Marco Estrada, Brewers: Coming out of his first two seasons at Triple-A (in 2008 and 2009), Estrada looked to have only modest promise in Fantasy, as his low walk rates would have to compensate for mediocre strikeout rates. After missing most of 2010 with shoulder issues, Estrada faded even further into obscurity. In his rookie season with the Brewers, Estrada started getting strikeouts, but having been used mainly in a relief role, it was still not clear he would have much Fantasy value if he ever got a chance to stick as a starter. That opportunity came this season, and the strikeouts remained even with the uptick in innings. In fact, the hints of strikeout potential were always there with higher-than-average swinging strike rates in the minors. His ability to post a low WHIP gives him the upside of a Jake Peavy or Ian Kennedy, but like those two flyball pitchers, there is also the potential for a high ERA. At the very least, Estrada will be a legitimate late-round option in standard mixed leagues next year, and he could be a steal as such.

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Dillon Gee, Mets: Gee is done for the season, as he had surgery to repair an artery in his right shoulder. However, he logged 17 starts before his surgery, giving us a decent sample size, and he should be able to give owners a full season next year, so it's worth taking a look at how Gee has fared. In his rookie season, Gee put up a similar ERA (4.43) and WHIP (1.38) to those he registered the previous two years in Triple-A -- and those weren't very impressive. In addition, he sustained a dramatic drop in his strikeout rate, so owners had little reason to anticipate Gee's sophomore effort. In 2012, Gee improved his strikeout and walk rates, and if not for a mediocre strand rate, his ERA would likely have been well below 4.00, but instead he finished with a 4.10 mark. Given that Gee posted good strikeout-to-walk ratios as a prospect and that his ERA could decline even without improved skill ratios, he appears poised to increase his Fantasy value even more next season.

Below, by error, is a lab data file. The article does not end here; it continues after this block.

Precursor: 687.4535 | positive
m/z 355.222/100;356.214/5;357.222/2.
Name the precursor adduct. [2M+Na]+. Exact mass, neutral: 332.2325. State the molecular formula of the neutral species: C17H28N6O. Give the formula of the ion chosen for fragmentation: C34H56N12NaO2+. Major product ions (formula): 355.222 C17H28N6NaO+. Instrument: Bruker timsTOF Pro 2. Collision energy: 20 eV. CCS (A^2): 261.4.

Jeremy Hellickson, Rays: Owners waiting for the strikeout-artist version of Hellickson to reemerge this season could not help but be disappointed. At least if he could have matched last season's 2.95 ERA and 1.15 WHIP, that would have softened the blow of a 5.9 K/9 rate, but both marks grew this year. Hellickson's strikeout, walk and ground ball rates were all subpar last year, which made his Rookie of the Year campaign look a little fishy, but he was able to prevent hits and runs with a 14 percent popup rate. So far in 2012, Hellickson has been getting popups more than a third less often, and that has left him with stats that are more typical of someone who pitches to contact but without great control. All those infield flies allowed Hellickson to post the lowest BABIP (.224) since 1988, and it's too much to expect him to lower his ERA and WHIP that way again. It's more realistic to view him as a late-round option in standard mixed leagues.